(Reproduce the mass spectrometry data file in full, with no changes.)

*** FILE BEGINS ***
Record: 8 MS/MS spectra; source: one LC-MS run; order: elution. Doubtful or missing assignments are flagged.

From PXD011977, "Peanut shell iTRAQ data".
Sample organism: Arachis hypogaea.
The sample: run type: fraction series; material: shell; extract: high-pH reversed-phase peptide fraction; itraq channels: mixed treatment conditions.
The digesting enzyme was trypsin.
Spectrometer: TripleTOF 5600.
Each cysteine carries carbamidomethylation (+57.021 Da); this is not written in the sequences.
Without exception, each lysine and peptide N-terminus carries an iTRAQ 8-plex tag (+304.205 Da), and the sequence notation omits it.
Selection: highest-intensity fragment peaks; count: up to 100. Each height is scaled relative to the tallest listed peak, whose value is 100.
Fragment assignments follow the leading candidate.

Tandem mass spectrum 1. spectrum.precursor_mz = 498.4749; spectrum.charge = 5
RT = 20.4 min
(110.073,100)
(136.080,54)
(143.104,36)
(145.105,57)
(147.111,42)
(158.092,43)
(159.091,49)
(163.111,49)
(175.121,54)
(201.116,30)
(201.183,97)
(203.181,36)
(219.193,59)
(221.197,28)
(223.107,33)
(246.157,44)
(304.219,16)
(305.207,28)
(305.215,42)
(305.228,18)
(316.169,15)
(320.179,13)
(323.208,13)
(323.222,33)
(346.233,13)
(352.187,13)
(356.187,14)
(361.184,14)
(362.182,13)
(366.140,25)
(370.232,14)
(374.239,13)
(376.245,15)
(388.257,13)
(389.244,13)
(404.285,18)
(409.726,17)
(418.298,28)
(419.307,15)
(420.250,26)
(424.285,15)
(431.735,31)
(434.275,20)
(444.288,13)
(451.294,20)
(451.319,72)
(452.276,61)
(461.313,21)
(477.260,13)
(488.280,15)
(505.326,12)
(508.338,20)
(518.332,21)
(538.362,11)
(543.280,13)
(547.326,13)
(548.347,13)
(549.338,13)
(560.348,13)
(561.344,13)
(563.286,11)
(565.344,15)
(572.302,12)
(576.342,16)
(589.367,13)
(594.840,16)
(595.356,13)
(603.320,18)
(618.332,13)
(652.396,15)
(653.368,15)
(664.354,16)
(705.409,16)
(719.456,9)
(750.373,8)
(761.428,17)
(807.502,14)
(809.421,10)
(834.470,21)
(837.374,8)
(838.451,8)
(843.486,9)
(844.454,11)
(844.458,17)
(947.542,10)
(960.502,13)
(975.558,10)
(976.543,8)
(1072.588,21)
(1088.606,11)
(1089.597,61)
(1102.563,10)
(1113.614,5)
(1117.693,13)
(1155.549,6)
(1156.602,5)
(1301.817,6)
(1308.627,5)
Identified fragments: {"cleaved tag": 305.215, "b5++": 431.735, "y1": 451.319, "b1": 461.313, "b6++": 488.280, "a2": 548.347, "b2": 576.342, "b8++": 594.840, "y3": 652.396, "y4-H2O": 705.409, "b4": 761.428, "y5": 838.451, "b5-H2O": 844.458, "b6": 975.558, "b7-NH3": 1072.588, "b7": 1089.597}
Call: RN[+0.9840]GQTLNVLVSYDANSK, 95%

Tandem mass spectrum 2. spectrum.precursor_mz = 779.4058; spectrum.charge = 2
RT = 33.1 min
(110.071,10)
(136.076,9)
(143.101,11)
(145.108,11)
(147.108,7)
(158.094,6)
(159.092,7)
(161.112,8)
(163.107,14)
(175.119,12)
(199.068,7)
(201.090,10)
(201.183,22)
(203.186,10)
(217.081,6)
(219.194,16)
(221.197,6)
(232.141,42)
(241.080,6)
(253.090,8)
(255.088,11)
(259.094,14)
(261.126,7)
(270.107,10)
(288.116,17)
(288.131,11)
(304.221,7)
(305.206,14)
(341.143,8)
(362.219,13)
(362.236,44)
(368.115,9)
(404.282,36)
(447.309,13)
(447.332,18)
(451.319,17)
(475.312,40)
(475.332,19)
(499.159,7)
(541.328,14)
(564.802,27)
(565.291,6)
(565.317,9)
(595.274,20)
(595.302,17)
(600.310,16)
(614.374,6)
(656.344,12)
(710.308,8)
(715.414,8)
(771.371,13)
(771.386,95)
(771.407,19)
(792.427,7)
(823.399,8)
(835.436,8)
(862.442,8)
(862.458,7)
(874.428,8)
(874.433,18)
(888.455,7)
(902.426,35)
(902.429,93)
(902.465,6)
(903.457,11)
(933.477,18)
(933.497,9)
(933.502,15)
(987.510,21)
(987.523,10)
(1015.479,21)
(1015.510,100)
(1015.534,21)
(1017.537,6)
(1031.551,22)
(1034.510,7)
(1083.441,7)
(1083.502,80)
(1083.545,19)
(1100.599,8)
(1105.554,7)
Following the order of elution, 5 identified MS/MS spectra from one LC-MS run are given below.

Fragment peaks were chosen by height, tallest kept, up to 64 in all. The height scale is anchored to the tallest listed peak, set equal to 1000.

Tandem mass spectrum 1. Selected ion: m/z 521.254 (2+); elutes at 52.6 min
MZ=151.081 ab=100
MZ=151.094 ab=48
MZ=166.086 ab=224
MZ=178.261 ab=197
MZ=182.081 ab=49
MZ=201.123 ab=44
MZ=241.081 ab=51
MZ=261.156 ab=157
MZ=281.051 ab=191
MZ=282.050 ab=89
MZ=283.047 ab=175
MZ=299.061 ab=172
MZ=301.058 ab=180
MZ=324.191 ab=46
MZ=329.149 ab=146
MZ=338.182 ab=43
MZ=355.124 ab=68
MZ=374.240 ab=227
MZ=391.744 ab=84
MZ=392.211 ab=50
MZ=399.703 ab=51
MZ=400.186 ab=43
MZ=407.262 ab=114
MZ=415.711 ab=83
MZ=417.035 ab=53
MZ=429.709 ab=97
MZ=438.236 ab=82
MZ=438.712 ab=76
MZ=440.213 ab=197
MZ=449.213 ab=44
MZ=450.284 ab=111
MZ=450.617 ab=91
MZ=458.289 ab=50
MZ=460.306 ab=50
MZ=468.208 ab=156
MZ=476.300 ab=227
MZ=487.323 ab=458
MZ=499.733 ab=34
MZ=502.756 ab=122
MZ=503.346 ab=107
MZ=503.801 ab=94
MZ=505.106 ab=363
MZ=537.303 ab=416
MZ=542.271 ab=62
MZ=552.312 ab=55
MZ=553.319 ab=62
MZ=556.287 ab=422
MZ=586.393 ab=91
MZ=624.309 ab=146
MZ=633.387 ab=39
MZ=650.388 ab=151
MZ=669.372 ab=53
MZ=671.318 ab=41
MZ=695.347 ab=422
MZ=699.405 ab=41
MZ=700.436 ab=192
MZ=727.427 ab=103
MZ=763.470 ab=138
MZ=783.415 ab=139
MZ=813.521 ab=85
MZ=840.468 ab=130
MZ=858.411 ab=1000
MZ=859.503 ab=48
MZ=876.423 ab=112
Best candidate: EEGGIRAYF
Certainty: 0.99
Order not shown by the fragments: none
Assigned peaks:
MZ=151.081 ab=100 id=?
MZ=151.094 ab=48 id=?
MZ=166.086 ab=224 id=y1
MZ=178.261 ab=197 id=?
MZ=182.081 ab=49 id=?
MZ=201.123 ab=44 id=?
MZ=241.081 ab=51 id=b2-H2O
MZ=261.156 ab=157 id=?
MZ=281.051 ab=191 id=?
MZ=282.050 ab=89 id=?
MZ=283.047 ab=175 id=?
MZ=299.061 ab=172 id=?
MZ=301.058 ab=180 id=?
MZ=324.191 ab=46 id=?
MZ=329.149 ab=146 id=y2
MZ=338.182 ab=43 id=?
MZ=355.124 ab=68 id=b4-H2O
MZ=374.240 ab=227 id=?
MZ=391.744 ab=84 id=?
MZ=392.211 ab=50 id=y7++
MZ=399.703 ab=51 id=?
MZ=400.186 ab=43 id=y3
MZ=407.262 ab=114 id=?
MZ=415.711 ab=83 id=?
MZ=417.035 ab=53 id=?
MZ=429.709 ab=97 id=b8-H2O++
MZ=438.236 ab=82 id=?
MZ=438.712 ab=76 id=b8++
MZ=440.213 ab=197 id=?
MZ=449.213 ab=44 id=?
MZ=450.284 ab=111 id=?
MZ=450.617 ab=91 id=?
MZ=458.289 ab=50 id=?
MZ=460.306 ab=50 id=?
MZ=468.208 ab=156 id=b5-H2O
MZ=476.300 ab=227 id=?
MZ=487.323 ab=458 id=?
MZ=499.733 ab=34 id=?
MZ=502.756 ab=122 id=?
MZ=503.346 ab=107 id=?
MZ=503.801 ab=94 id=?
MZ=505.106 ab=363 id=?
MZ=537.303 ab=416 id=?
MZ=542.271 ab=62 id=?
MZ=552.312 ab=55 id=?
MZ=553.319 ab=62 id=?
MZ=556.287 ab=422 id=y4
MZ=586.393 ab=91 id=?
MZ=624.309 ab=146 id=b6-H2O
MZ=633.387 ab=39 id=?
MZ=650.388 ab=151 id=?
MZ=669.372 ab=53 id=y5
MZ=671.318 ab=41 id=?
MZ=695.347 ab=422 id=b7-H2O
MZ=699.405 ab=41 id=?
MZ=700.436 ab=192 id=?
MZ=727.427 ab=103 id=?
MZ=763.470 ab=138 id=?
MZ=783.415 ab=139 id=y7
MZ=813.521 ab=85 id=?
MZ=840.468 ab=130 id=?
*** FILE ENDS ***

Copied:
Record: 8 MS/MS spectra; source: one LC-MS run; order: elution. Doubtful or missing assignments are flagged.

From PXD011977, "Peanut shell iTRAQ data".
Sample organism: Arachis hypogaea.
The sample: run type: fraction series; material: shell; extract: high-pH reversed-phase peptide fraction; itraq channels: mixed treatment conditions.
The digesting enzyme was trypsin.
Spectrometer: TripleTOF 5600.
Each cysteine carries carbamidomethylation (+57.021 Da); this is not written in the sequences.
Without exception, each lysine and peptide N-terminus carries an iTRAQ 8-plex tag (+304.205 Da), and the sequence notation omits it.
Selection: highest-intensity fragment peaks; count: up to 100. Each height is scaled relative to the tallest listed peak, whose value is 100.
Fragment assignments follow the leading candidate.

Tandem mass spectrum 1. spectrum.precursor_mz = 498.4749; spectrum.charge = 5
RT = 20.4 min
(110.073,100)
(136.080,54)
(143.104,36)
(145.105,57)
(147.111,42)
(158.092,43)
(159.091,49)
(163.111,49)
(175.121,54)
(201.116,30)
(201.183,97)
(203.181,36)
(219.193,59)
(221.197,28)
(223.107,33)
(246.157,44)
(304.219,16)
(305.207,28)
(305.215,42)
(305.228,18)
(316.169,15)
(320.179,13)
(323.208,13)
(323.222,33)
(346.233,13)
(352.187,13)
(356.187,14)
(361.184,14)
(362.182,13)
(366.140,25)
(370.232,14)
(374.239,13)
(376.245,15)
(388.257,13)
(389.244,13)
(404.285,18)
(409.726,17)
(418.298,28)
(419.307,15)
(420.250,26)
(424.285,15)
(431.735,31)
(434.275,20)
(444.288,13)
(451.294,20)
(451.319,72)
(452.276,61)
(461.313,21)
(477.260,13)
(488.280,15)
(505.326,12)
(508.338,20)
(518.332,21)
(538.362,11)
(543.280,13)
(547.326,13)
(548.347,13)
(549.338,13)
(560.348,13)
(561.344,13)
(563.286,11)
(565.344,15)
(572.302,12)
(576.342,16)
(589.367,13)
(594.840,16)
(595.356,13)
(603.320,18)
(618.332,13)
(652.396,15)
(653.368,15)
(664.354,16)
(705.409,16)
(719.456,9)
(750.373,8)
(761.428,17)
(807.502,14)
(809.421,10)
(834.470,21)
(837.374,8)
(838.451,8)
(843.486,9)
(844.454,11)
(844.458,17)
(947.542,10)
(960.502,13)
(975.558,10)
(976.543,8)
(1072.588,21)
(1088.606,11)
(1089.597,61)
(1102.563,10)
(1113.614,5)
(1117.693,13)
(1155.549,6)
(1156.602,5)
(1301.817,6)
(1308.627,5)
Identified fragments: {"cleaved tag": 305.215, "b5++": 431.735, "y1": 451.319, "b1": 461.313, "b6++": 488.280, "a2": 548.347, "b2": 576.342, "b8++": 594.840, "y3": 652.396, "y4-H2O": 705.409, "b4": 761.428, "y5": 838.451, "b5-H2O": 844.458, "b6": 975.558, "b7-NH3": 1072.588, "b7": 1089.597}
Call: RN[+0.9840]GQTLNVLVSYDANSK, 95%

Tandem mass spectrum 2. spectrum.precursor_mz = 779.4058; spectrum.charge = 2
RT = 33.1 min
(110.071,10)
(136.076,9)
(143.101,11)
(145.108,11)
(147.108,7)
(158.094,6)
(159.092,7)
(161.112,8)
(163.107,14)
(175.119,12)
(199.068,7)
(201.090,10)
(201.183,22)
(203.186,10)
(217.081,6)
(219.194,16)
(221.197,6)
(232.141,42)
(241.080,6)
(253.090,8)
(255.088,11)
(259.094,14)
(261.126,7)
(270.107,10)
(288.116,17)
(288.131,11)
(304.221,7)
(305.206,14)
(341.143,8)
(362.219,13)
(362.236,44)
(368.115,9)
(404.282,36)
(447.309,13)
(447.332,18)
(451.319,17)
(475.312,40)
(475.332,19)
(499.159,7)
(541.328,14)
(564.802,27)
(565.291,6)
(565.317,9)
(595.274,20)
(595.302,17)
(600.310,16)
(614.374,6)
(656.344,12)
(710.308,8)
(715.414,8)
(771.371,13)
(771.386,95)
(771.407,19)
(792.427,7)
(823.399,8)
(835.436,8)
(862.442,8)
(862.458,7)
(874.428,8)
(874.433,18)
(888.455,7)
(902.426,35)
(902.429,93)
(902.465,6)
(903.457,11)
(933.477,18)
(933.497,9)
(933.502,15)
(987.510,21)
(987.523,10)
(1015.479,21)
(1015.510,100)
(1015.534,21)
(1017.537,6)
(1031.551,22)
(1034.510,7)
(1083.441,7)
(1083.502,80)
(1083.545,19)
(1100.599,8)
(1105.554,7)
Following the order of elution, 5 identified MS/MS spectra from one LC-MS run are given below.

Fragment peaks were chosen by height, tallest kept, up to 64 in all. The height scale is anchored to the tallest listed peak, set equal to 1000.

Tandem mass spectrum 1. Selected ion: m/z 521.254 (2+); elutes at 52.6 min
MZ=151.081 ab=100
MZ=151.094 ab=48
MZ=166.086 ab=224
MZ=178.261 ab=197
MZ=182.081 ab=49
MZ=201.123 ab=44
MZ=241.081 ab=51
MZ=261.156 ab=157
MZ=281.051 ab=191
MZ=282.050 ab=89
MZ=283.047 ab=175
MZ=299.061 ab=172
MZ=301.058 ab=180
MZ=324.191 ab=46
MZ=329.149 ab=146
MZ=338.182 ab=43
MZ=355.124 ab=68
MZ=374.240 ab=227
MZ=391.744 ab=84
MZ=392.211 ab=50
MZ=399.703 ab=51
MZ=400.186 ab=43
MZ=407.262 ab=114
MZ=415.711 ab=83
MZ=417.035 ab=53
MZ=429.709 ab=97
MZ=438.236 ab=82
MZ=438.712 ab=76
MZ=440.213 ab=197
MZ=449.213 ab=44
MZ=450.284 ab=111
MZ=450.617 ab=91
MZ=458.289 ab=50
MZ=460.306 ab=50
MZ=468.208 ab=156
MZ=476.300 ab=227
MZ=487.323 ab=458
MZ=499.733 ab=34
MZ=502.756 ab=122
MZ=503.346 ab=107
MZ=503.801 ab=94
MZ=505.106 ab=363
MZ=537.303 ab=416
MZ=542.271 ab=62
MZ=552.312 ab=55
MZ=553.319 ab=62
MZ=556.287 ab=422
MZ=586.393 ab=91
MZ=624.309 ab=146
MZ=633.387 ab=39
MZ=650.388 ab=151
MZ=669.372 ab=53
MZ=671.318 ab=41
MZ=695.347 ab=422
MZ=699.405 ab=41
MZ=700.436 ab=192
MZ=727.427 ab=103
MZ=763.470 ab=138
MZ=783.415 ab=139
MZ=813.521 ab=85
MZ=840.468 ab=130
MZ=858.411 ab=1000
MZ=859.503 ab=48
MZ=876.423 ab=112
Best candidate: EEGGIRAYF
Certainty: 0.99
Order not shown by the fragments: none
Assigned peaks:
MZ=151.081 ab=100 id=?
MZ=151.094 ab=48 id=?
MZ=166.086 ab=224 id=y1
MZ=178.261 ab=197 id=?
MZ=182.081 ab=49 id=?
MZ=201.123 ab=44 id=?
MZ=241.081 ab=51 id=b2-H2O
MZ=261.156 ab=157 id=?
MZ=281.051 ab=191 id=?
MZ=282.050 ab=89 id=?
MZ=283.047 ab=175 id=?
MZ=299.061 ab=172 id=?
MZ=301.058 ab=180 id=?
MZ=324.191 ab=46 id=?
MZ=329.149 ab=146 id=y2
MZ=338.182 ab=43 id=?
MZ=355.124 ab=68 id=b4-H2O
MZ=374.240 ab=227 id=?
MZ=391.744 ab=84 id=?
MZ=392.211 ab=50 id=y7++
MZ=399.703 ab=51 id=?
MZ=400.186 ab=43 id=y3
MZ=407.262 ab=114 id=?
MZ=415.711 ab=83 id=?
MZ=417.035 ab=53 id=?
MZ=429.709 ab=97 id=b8-H2O++
MZ=438.236 ab=82 id=?
MZ=438.712 ab=76 id=b8++
MZ=440.213 ab=197 id=?
MZ=449.213 ab=44 id=?
MZ=450.284 ab=111 id=?
MZ=450.617 ab=91 id=?
MZ=458.289 ab=50 id=?
MZ=460.306 ab=50 id=?
MZ=468.208 ab=156 id=b5-H2O
MZ=476.300 ab=227 id=?
MZ=487.323 ab=458 id=?
MZ=499.733 ab=34 id=?
MZ=502.756 ab=122 id=?
MZ=503.346 ab=107 id=?
MZ=503.801 ab=94 id=?
MZ=505.106 ab=363 id=?
MZ=537.303 ab=416 id=?
MZ=542.271 ab=62 id=?
MZ=552.312 ab=55 id=?
MZ=553.319 ab=62 id=?
MZ=556.287 ab=422 id=y4
MZ=586.393 ab=91 id=?
MZ=624.309 ab=146 id=b6-H2O
MZ=633.387 ab=39 id=?
MZ=650.388 ab=151 id=?
MZ=669.372 ab=53 id=y5
MZ=671.318 ab=41 id=?
MZ=695.347 ab=422 id=b7-H2O
MZ=699.405 ab=41 id=?
MZ=700.436 ab=192 id=?
MZ=727.427 ab=103 id=?
MZ=763.470 ab=138 id=?
MZ=783.415 ab=139 id=y7
MZ=813.521 ab=85 id=?
MZ=840.468 ab=130 id=?